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Horsy-Hops: A Newfoundland Bestiary

by Anthony Barton

There’s nothing quite like meeting some new monsters when you’re feeling blah, so I approached this colourful volume with some anticipation. The artwork doesn’t disappoint. Particularly strong are pages that present a fresh beast framed with fanciful borders, made up of Edvard Munch-like skulls or exotic marine motifs. Barton’s more active illustrations of the wicked beasts’ tussles with a little blond girl remind me of the playful yet slightly sinister drawings in the German children’s classic Slovenly Peter. The text is not nearly so macabre, however, as the child’s opponents are easily foiled by simple strategies such as removing headgear or offering gifts.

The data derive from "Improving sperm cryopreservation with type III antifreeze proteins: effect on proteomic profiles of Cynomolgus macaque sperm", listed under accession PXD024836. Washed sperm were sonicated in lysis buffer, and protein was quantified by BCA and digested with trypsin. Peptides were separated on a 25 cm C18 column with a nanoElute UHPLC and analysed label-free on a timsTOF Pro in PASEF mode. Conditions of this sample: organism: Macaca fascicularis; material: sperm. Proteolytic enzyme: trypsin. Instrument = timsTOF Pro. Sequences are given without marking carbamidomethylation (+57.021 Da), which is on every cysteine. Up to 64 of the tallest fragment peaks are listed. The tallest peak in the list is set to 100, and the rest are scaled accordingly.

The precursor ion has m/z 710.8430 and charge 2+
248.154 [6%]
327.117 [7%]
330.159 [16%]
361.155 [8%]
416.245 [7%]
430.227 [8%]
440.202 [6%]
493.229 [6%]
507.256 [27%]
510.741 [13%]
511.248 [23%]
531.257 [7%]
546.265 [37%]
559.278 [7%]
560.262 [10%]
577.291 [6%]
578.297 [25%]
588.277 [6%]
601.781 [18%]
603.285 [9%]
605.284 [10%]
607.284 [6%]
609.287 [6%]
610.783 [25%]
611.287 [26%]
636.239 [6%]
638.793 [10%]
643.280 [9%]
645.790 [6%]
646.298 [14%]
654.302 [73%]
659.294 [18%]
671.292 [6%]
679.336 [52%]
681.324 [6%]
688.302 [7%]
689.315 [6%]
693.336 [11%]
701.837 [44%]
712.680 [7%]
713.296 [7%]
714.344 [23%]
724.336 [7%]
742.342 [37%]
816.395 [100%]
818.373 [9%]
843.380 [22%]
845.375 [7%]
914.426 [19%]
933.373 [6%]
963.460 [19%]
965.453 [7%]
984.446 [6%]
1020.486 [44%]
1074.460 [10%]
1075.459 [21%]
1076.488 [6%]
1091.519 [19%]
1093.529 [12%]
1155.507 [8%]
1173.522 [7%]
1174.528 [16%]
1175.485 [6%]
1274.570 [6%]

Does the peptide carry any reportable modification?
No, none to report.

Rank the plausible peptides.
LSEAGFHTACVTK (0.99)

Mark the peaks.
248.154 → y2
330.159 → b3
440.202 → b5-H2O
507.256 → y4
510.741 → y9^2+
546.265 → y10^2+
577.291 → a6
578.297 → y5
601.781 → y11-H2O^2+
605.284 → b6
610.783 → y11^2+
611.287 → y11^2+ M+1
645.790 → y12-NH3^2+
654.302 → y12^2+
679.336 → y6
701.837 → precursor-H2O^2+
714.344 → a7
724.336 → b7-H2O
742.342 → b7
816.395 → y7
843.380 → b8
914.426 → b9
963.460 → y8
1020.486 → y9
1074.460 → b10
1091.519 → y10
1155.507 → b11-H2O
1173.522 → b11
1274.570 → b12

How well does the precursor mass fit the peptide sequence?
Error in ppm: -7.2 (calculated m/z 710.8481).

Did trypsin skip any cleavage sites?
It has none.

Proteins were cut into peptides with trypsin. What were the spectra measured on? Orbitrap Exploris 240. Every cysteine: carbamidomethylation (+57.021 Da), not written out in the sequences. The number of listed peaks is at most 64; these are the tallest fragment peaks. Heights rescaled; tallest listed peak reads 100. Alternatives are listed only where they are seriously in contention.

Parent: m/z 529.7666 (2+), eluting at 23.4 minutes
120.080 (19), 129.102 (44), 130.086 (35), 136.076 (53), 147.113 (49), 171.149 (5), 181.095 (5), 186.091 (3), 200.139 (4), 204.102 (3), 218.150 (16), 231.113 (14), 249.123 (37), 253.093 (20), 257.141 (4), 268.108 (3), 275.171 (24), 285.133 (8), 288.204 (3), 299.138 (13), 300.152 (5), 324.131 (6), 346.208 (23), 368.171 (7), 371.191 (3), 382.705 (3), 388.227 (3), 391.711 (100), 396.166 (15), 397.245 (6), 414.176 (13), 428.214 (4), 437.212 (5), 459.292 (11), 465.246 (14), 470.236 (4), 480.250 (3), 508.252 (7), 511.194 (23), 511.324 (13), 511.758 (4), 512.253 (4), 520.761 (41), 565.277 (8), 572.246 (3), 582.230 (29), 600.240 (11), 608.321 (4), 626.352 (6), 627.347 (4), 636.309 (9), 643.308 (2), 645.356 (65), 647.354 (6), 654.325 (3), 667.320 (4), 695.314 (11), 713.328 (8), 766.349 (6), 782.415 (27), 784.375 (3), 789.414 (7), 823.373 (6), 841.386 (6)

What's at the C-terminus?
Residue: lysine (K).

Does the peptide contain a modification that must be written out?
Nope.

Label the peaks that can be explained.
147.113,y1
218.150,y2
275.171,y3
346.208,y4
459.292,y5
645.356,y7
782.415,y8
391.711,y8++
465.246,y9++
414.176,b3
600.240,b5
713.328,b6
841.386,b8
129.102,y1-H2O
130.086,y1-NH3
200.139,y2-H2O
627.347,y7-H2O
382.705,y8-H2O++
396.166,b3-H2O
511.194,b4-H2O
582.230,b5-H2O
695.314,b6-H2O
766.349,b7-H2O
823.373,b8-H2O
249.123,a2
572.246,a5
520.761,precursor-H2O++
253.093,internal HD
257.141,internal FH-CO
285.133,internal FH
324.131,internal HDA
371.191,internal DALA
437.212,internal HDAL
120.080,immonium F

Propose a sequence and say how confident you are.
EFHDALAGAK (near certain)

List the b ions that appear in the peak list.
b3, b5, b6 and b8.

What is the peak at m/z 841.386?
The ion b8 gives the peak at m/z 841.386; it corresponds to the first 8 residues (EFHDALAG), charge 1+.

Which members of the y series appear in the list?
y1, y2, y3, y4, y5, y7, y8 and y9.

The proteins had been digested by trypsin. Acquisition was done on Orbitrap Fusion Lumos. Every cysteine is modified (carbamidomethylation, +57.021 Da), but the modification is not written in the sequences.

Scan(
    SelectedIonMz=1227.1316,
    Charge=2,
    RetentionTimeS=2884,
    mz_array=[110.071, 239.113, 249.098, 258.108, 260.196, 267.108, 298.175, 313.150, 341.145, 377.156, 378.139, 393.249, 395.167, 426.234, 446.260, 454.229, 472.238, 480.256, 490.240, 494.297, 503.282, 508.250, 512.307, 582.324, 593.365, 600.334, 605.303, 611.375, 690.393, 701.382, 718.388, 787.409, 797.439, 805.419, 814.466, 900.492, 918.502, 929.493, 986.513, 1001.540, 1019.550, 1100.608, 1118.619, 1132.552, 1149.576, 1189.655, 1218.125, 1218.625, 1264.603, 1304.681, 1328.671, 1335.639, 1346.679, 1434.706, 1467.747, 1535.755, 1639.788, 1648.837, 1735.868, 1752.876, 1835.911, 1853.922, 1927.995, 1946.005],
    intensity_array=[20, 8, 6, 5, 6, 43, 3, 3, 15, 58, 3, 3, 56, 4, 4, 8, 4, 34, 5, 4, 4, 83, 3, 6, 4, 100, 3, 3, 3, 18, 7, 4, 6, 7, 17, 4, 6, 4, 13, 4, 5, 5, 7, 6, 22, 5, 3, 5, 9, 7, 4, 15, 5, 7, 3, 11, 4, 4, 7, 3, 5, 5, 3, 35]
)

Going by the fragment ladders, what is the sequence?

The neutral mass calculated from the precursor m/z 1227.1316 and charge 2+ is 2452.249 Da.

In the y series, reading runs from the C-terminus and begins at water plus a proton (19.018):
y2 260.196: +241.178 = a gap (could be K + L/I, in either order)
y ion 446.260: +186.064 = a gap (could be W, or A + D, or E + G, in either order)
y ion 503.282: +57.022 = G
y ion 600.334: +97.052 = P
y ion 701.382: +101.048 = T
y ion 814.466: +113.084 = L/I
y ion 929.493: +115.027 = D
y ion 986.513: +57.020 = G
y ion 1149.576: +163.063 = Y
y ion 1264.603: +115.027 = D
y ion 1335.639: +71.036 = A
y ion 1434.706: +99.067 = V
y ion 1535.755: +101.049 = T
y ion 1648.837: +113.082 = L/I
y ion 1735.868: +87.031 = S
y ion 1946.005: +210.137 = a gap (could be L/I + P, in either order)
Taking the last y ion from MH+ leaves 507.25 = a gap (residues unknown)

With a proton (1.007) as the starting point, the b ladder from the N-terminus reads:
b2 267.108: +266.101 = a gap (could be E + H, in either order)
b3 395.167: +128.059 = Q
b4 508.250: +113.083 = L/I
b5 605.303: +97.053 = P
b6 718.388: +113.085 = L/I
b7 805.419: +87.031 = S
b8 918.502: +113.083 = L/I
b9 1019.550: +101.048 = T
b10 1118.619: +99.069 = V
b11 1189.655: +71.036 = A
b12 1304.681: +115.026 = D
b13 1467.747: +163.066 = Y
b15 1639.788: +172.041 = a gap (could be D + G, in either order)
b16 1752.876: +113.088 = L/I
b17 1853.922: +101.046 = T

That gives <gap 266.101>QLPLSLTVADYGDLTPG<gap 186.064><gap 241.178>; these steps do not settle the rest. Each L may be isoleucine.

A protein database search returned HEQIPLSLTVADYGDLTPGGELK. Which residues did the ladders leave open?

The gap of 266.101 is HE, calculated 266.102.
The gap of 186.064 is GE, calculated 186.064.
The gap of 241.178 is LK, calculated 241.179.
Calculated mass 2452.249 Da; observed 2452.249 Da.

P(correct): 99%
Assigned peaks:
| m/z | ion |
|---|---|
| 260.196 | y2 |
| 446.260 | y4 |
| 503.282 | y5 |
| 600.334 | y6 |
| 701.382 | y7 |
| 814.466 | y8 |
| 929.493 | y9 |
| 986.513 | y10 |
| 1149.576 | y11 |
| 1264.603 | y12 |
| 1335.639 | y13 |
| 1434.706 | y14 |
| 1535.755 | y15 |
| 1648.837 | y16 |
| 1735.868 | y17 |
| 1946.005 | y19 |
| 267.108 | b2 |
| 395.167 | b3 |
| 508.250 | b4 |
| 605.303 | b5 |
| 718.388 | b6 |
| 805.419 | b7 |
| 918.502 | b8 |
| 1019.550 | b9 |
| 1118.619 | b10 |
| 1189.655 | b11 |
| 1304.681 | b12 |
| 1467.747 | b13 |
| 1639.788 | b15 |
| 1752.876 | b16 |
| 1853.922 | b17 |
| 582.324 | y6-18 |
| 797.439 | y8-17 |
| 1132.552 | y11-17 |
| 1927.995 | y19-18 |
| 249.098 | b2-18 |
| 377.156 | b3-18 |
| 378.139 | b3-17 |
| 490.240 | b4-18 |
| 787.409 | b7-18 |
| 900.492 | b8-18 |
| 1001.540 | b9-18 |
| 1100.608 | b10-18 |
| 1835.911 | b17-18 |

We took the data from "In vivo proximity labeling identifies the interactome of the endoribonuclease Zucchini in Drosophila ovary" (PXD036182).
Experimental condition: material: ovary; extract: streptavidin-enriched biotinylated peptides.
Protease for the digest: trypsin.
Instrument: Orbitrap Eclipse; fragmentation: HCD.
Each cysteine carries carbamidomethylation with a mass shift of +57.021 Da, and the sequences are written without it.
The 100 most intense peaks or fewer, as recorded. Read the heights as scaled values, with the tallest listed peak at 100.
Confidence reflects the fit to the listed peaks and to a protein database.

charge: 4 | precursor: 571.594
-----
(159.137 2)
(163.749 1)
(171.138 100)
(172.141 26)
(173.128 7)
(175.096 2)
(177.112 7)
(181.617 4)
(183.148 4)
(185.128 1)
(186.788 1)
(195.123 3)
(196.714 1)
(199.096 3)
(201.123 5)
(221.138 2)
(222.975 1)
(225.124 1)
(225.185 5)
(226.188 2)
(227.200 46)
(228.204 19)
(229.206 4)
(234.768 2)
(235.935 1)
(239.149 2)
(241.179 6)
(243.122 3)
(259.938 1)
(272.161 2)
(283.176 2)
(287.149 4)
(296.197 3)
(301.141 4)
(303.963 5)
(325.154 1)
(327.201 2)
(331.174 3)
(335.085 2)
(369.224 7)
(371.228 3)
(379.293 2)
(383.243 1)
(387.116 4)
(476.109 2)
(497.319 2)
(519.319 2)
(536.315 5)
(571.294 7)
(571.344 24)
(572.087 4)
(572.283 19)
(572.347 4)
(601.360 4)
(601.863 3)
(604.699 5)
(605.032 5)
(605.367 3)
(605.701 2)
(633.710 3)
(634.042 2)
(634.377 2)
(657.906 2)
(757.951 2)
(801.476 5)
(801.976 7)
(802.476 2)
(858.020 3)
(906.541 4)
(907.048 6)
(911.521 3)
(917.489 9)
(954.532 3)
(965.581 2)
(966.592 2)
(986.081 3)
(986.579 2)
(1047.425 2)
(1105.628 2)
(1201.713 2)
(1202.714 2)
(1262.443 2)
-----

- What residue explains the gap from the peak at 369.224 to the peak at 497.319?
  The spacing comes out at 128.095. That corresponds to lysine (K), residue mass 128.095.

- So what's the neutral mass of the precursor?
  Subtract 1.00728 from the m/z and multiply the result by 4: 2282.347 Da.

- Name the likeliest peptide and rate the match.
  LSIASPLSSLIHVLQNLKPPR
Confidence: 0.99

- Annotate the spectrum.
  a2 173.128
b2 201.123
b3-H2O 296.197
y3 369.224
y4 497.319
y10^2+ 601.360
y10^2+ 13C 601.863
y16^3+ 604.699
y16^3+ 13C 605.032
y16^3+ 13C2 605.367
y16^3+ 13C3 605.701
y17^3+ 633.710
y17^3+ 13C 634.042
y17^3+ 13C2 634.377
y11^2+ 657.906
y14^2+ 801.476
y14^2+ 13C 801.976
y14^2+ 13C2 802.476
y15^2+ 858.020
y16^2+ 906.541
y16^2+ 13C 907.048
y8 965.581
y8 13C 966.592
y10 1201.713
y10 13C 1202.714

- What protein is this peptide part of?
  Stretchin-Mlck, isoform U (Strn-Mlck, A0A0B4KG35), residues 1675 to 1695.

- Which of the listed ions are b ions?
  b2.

As well as being a bestiary, this book acts as a glossary for some lively local lingo: an “owenshook” (delectable word) while depicted as a demented marmalade cat, is merely a Newfoundland term for a fool; an “angle-dog” is a worm baited on a hook, though Barton imagines it as a gargoyle-like canine.

This is all good fun; sadly, the verse is not always up to the concepts and illustrations. Barton never settles on a consistent rhyme scheme and, like many poets for children (Sheree Fitch, Phoebe Gilman, Ludwig
Bemelmans), doesn’t concern himself much with scansion: “While Horsy-hops is standing there/wondering why his feet are bare,/you can go clumping home and drink tea/WONK WONK WONK WONK/ from his rubber boots.” Curiously, musician Fergus O’Bryne’s version of the stanza in the song he wrote that follows the text scans perfectly (“go clumping home and tea prepare”).

Scansion aside, children under five will relish the book’s arrant silliness and vivid artwork, while parents savour the new phrases.